HELLO TRAVELERS! I’m just leaving Copenhagen, Denmark, the first stop on my Scandinavian journey. Copenhagen is delightful, and I learned so much about Denmark, the happiest country in the world.
Beautiful city of old and new; Postcard reprints of old posters
LOCAL CRAFTS // I arrived in Denmark on a Saturday, and since many shops are closed on Sunday, I shook off my jetlag and headed out right away. A sweet Christmas shop had woven heart baskets, paper stars, and gnomes at every turn. Since Denmark is home to Lego, there was an amazing display of one of the castles and a Christmas market.
Woven Heart Basket; Lego Christmas Market
CHRISTMAS TRADITIONS // I was very lucky in Copenhagen to get some time with a local, the cousin of a friend of mine. After parking her bicycle and steering us through a little courtyard to the city’s best coffee shop, Coffee Collective, jetlag melted away with my latte and cinnamon bun. I told her I was on the lookout for Danish crafts, and she shared that she loves to sew and has been doing it since the age of 4! We headed off to a couple craft and Christmas decoration shops to scoop up traditional holiday crafts and some Copenhagen postcards. Along the way she told me about Danish Christmas traditions, from an advent candle that burns a bit each day, to Christmas eve dinner featuring duck, pork with crackling, caramelized potatoes, cabbage, and rice pudding, in which a whole almond is hidden. The person who finds the almond in their serving receives a special present.
These pigs hold an advent calendar while the real thing is part of the feast; Spot the gnome
CITY HISTORY // After saying goodbye to my wonderful morning guide, I caught a Copenhagen Free Walking Tour (I highly recommend this). Our guide Jarod, a British-Australian expat, was a terrific storyteller and quite funny. I learned that when Christian IV ascended the throne in 1588 at age 11, he showed up to his coronation dressed as his mother. The second day of the coronation party, he arrived dressed as the pope. But by the third day he arrived as himself. I’m not sure if any of that is true, but it’s pretty entertaining to imagine. Christian IV reigned for 59 years.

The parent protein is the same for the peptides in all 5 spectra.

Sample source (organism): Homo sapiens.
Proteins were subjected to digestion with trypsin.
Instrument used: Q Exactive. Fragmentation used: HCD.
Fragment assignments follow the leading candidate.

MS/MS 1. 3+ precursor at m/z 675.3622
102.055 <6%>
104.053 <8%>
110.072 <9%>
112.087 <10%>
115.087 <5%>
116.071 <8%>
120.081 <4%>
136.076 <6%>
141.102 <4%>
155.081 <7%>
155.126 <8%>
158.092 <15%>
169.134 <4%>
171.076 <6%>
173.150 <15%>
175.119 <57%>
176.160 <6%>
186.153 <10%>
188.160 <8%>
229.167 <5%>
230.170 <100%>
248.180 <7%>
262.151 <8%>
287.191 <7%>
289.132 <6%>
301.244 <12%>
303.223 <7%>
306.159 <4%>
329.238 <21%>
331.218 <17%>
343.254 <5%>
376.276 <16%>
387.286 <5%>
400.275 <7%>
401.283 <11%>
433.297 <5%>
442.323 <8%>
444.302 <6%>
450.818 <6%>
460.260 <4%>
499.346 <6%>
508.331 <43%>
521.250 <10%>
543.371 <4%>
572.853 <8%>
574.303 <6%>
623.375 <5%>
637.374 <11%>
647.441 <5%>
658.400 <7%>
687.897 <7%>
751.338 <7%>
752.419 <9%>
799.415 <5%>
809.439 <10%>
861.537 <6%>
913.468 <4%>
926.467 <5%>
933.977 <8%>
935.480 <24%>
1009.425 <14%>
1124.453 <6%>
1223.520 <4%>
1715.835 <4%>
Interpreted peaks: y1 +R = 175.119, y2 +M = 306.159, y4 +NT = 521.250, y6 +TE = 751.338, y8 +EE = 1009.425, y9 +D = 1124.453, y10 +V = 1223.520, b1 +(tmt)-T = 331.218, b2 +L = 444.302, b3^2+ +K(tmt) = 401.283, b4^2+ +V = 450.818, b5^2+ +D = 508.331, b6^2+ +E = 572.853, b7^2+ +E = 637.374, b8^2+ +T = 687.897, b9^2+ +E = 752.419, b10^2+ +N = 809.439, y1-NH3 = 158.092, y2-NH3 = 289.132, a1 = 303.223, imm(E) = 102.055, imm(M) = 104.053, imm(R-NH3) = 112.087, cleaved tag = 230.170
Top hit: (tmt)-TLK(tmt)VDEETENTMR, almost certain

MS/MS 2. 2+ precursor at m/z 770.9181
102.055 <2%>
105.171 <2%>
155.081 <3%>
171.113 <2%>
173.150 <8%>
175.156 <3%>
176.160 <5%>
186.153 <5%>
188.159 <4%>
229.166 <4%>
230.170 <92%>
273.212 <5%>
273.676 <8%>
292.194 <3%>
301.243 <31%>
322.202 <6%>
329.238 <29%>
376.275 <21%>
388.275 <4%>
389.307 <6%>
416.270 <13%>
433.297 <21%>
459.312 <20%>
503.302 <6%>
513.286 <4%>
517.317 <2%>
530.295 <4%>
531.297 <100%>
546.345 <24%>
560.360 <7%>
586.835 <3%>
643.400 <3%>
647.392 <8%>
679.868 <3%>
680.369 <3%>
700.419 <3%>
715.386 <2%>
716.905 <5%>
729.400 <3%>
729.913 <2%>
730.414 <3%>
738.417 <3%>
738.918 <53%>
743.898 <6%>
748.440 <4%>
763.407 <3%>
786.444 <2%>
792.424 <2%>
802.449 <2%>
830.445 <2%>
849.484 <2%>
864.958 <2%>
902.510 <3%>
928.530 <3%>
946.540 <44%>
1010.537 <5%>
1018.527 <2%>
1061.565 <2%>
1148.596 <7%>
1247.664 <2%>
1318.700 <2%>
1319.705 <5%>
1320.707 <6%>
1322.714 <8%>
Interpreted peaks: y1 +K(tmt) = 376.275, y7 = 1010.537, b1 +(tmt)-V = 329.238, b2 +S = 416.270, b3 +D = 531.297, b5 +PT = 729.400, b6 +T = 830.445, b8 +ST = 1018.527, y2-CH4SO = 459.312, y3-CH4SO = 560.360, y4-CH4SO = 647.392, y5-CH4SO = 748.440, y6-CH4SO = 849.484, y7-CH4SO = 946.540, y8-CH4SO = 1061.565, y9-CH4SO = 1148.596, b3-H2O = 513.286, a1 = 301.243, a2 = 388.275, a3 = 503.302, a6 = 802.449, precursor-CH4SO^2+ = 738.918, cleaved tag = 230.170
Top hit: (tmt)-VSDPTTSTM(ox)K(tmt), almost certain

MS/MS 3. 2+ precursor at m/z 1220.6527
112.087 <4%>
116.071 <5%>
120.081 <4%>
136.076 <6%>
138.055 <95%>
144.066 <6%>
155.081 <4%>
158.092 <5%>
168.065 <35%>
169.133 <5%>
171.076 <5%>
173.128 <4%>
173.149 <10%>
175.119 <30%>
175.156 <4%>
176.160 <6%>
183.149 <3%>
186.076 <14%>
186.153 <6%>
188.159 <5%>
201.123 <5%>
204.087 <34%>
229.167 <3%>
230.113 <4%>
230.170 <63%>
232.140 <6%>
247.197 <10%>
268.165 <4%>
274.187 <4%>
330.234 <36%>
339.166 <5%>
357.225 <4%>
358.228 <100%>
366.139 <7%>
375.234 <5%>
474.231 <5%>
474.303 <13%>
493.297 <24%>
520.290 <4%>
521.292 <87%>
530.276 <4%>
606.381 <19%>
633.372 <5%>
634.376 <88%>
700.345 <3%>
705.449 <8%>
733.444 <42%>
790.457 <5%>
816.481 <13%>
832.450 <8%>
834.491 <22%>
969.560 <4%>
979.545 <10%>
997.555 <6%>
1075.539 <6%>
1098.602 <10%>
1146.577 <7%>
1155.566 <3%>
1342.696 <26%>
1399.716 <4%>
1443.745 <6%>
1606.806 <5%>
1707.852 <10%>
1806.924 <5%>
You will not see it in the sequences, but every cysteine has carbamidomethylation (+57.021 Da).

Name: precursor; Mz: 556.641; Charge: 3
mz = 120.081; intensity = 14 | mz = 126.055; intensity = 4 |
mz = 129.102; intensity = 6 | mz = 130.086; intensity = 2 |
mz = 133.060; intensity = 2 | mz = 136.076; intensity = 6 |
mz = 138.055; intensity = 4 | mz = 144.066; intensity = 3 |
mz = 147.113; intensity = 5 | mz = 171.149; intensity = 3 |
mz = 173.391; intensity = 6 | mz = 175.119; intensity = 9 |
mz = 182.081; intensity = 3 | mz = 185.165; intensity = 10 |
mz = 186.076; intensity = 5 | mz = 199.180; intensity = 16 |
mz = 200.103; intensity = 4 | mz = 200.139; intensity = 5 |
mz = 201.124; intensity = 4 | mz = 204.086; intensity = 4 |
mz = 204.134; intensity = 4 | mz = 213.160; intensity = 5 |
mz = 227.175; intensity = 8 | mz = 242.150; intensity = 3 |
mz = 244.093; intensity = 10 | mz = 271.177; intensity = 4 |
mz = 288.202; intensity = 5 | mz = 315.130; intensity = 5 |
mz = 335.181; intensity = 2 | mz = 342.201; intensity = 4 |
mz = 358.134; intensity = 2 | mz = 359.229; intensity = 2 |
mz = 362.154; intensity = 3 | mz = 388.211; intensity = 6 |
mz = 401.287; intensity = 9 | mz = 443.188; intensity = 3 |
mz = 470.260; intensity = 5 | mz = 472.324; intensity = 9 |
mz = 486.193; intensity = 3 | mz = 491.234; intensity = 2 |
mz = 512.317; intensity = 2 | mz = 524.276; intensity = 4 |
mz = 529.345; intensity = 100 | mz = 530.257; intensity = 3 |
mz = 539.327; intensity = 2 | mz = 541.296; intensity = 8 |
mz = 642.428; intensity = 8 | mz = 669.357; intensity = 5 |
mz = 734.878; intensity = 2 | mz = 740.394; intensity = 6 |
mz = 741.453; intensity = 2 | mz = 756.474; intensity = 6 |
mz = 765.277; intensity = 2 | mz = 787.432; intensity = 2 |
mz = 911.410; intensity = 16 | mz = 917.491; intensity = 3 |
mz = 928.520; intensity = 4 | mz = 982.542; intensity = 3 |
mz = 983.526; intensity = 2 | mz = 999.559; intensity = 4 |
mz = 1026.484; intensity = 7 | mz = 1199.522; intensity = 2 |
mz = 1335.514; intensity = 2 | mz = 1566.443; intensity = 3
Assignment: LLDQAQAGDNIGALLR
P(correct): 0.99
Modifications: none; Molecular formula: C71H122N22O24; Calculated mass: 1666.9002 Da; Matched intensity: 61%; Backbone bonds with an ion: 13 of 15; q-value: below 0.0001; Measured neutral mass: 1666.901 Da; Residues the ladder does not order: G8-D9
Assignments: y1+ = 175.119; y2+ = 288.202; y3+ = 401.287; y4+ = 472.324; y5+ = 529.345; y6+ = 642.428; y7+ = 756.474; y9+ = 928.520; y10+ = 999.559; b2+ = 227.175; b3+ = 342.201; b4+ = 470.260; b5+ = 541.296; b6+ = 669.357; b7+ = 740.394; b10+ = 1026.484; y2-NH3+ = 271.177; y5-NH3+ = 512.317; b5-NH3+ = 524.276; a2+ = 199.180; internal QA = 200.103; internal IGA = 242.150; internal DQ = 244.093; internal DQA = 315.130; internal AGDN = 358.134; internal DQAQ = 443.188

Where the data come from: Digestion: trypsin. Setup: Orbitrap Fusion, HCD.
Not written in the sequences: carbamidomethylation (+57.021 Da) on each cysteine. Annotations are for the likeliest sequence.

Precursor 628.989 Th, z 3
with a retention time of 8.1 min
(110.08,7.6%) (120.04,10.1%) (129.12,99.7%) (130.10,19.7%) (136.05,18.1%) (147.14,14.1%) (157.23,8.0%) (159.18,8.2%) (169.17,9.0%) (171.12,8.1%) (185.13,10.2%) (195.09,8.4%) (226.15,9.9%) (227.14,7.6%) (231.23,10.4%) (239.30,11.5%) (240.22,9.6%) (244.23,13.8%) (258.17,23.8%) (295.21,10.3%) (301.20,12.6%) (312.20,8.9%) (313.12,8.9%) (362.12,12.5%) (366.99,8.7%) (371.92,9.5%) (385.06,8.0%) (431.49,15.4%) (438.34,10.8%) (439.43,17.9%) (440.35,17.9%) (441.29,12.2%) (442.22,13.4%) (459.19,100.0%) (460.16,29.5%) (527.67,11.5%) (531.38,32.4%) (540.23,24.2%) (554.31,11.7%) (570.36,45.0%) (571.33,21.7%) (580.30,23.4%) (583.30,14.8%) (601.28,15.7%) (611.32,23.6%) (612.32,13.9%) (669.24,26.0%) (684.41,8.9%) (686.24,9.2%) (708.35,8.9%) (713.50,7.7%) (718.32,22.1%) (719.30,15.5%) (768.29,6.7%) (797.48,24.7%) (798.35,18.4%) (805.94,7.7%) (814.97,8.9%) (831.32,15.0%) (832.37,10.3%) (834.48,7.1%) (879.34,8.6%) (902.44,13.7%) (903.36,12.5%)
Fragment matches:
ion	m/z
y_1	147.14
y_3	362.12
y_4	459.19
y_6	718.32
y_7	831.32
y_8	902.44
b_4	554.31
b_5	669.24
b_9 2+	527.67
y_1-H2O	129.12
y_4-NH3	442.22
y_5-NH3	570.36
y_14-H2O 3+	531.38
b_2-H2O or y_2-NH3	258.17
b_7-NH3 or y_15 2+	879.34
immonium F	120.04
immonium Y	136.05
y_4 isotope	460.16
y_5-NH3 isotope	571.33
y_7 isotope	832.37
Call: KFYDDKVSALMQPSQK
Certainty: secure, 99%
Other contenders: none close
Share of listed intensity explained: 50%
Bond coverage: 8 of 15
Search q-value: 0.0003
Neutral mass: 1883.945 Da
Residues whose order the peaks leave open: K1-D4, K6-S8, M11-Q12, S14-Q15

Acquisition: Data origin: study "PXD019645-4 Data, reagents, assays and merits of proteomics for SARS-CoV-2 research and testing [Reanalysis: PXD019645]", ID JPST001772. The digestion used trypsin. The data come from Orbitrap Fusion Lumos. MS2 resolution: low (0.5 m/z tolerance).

One of the beautiful buildings on the Copenhagen Free Walking Tour; Look out in this hidden courtyard
ARTifacts // I spent the afternoon at the National Museum, seeing how traditional craftsmanship touched every part of life over the ages, from carved wooden butter molds on the farm to embroidered baby shoes for the elite. Even the country’s most famous author, Hans Christian Anderson, loved to get crafty. On display was that same type of papercutting I’d seen at the Danish Days festival in Solvang, CA, made by H.C. Anderson himself in the 1800s. He’s also credited with the first woven heart basket on record.
Paper cutter at Solvang, California's "Danish Days" Festival; Papercutting by Hans Christian Anderson, on display in Copenhagen
The museum has a fantastic collection of ancient artifacts, proving that artistry and decoration go back to the earliest civilizations. 10,000 years ago (yup, that’s Ten Thousand…. bonkers) people were carving animal charms out of amber. And the jewelry collection from 4000 years ago looked like it would fit right in at the museum gift shop today. The Viking exhibit seemed positively modern compared to these truly ancient people. I had learned at the Danish Days festival that Viking helmets did not typically have horns… but these earlier helmets worn by priests sure did. Another sort of horn, the musical kind, also caught my eye. Displayed like this, the Lur horns reminded me of the Vernicious Knids from Charlie and the Chocolate Factory; they were used to create background ambience for rituals.
Amber charms from 8000-5000 BC; Modern-looking jewelry from 2000 BC, Horned helmets, 900 BC, Lur horns, 1200 BC.
HYGGE // Even though winter was just settling in and Christmas is still weeks away, Hygge was in full effect. Hygge is the Danish concept of cosiness. It has a lot to do with how Denmark can be the happiest country in the world despite the long, dark days of a northern winter. Candles, soft lights, cheerful decorations, and warm interiors met me everywhere I went. I loved Copenhagen and hope to come back some day. I know the guidebooks all say to visit in the summer, but I’d come back at Christmas to enjoy the cosiness again. Mange Tak, Danmark!
Trying my hand at a Danish paper christmas star - since every child in Denmark knows how to do this it was humbling to try to figure out, even with instructions and YouTube!